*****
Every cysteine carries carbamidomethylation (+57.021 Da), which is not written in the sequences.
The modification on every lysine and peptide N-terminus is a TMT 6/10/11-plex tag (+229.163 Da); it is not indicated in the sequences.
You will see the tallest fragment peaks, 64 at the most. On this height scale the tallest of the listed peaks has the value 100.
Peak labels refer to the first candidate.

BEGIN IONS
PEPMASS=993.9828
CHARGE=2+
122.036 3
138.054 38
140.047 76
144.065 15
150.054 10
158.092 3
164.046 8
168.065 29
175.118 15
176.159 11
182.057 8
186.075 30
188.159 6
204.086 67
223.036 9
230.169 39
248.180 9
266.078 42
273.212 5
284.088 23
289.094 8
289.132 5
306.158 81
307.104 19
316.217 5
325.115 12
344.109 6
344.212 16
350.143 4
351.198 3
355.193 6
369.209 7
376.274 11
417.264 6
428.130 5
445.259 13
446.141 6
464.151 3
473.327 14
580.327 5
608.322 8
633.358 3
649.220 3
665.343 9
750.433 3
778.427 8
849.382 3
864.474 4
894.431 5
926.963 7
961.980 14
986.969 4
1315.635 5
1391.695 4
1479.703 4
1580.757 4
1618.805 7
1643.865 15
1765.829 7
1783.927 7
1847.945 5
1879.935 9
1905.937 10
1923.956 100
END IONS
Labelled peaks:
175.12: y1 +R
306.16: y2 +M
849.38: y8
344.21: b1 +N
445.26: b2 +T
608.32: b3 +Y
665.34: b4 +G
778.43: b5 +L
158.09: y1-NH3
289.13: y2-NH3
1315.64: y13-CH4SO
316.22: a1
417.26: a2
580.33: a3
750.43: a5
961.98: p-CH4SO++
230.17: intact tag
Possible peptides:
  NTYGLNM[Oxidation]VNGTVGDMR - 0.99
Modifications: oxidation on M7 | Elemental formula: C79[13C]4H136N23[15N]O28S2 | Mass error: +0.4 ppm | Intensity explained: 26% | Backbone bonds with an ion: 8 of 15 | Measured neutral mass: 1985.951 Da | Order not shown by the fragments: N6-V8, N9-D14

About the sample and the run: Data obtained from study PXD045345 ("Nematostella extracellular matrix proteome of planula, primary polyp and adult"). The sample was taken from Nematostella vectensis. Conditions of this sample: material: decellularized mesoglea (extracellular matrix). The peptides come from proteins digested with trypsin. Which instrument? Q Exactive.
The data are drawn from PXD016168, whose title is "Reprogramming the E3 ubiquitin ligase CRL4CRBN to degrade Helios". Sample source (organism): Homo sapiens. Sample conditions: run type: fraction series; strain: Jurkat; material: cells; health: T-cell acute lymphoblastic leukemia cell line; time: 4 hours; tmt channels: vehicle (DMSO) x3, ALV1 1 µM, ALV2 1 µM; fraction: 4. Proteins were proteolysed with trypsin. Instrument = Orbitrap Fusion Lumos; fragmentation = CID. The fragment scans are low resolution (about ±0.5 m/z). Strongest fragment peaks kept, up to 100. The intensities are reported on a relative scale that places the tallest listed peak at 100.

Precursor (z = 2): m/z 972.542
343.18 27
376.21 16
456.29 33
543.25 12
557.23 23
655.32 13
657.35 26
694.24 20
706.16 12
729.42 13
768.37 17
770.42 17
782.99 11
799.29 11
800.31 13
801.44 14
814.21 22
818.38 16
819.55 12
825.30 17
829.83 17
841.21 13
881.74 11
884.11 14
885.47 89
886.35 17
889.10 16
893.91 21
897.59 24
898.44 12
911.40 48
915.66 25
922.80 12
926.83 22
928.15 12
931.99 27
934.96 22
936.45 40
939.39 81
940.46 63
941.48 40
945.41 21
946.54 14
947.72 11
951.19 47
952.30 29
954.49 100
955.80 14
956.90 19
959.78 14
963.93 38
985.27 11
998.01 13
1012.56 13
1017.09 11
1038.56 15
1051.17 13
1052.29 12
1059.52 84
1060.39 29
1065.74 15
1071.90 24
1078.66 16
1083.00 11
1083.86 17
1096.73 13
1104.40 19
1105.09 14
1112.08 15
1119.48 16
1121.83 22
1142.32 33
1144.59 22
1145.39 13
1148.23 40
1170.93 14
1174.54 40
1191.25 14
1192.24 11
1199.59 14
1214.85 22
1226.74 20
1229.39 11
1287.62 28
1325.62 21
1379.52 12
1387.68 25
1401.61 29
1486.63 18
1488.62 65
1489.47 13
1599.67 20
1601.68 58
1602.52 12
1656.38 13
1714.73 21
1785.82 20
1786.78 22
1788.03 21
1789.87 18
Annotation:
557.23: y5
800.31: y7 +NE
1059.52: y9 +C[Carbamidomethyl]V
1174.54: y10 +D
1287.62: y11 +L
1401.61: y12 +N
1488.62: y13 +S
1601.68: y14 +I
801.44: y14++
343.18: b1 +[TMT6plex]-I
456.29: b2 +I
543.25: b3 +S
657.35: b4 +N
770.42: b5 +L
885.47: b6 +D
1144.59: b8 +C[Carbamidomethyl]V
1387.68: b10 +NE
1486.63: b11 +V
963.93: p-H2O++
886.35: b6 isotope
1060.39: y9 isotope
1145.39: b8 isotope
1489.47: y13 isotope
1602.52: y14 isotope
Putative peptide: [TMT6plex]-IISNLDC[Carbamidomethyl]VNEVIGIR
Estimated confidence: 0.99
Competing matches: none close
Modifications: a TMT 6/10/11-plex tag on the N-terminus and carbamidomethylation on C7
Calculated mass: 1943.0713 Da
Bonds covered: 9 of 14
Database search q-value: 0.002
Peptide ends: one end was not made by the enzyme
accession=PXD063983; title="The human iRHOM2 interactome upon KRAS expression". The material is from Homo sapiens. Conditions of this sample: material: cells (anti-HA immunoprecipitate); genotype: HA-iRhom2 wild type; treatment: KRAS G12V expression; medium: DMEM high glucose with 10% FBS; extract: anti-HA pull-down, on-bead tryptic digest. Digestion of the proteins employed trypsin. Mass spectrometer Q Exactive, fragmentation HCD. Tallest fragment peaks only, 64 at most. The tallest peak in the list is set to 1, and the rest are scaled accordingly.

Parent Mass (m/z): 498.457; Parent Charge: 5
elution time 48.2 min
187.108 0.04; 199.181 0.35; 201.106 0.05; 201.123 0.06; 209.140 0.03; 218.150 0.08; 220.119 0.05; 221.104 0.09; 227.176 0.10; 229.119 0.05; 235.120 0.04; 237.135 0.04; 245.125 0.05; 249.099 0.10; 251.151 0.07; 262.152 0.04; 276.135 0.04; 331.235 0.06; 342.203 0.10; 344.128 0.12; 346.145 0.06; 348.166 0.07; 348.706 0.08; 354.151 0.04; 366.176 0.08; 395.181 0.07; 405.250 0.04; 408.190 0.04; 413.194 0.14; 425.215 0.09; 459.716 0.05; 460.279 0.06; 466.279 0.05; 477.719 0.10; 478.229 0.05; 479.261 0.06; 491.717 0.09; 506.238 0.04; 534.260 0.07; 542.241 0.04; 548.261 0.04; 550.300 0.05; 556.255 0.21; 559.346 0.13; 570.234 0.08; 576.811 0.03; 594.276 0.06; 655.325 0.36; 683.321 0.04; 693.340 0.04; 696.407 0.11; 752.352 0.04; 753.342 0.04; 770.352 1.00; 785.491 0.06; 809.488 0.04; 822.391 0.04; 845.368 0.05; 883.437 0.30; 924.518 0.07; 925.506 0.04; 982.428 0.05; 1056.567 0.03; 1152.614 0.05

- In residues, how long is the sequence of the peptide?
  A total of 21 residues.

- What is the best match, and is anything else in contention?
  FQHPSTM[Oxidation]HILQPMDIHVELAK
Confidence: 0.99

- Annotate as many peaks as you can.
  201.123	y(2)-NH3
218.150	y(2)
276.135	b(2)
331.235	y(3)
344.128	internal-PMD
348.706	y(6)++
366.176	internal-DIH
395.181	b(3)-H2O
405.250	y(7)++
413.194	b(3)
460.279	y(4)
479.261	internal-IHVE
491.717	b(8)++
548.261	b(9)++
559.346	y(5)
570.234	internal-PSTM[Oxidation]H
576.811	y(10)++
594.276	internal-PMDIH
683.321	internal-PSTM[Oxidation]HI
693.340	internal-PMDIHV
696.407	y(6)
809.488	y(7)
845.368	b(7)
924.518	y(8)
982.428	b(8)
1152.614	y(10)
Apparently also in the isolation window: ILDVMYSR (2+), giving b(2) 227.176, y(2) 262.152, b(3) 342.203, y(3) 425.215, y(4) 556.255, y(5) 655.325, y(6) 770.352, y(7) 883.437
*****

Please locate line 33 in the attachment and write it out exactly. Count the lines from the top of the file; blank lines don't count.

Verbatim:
325.115 12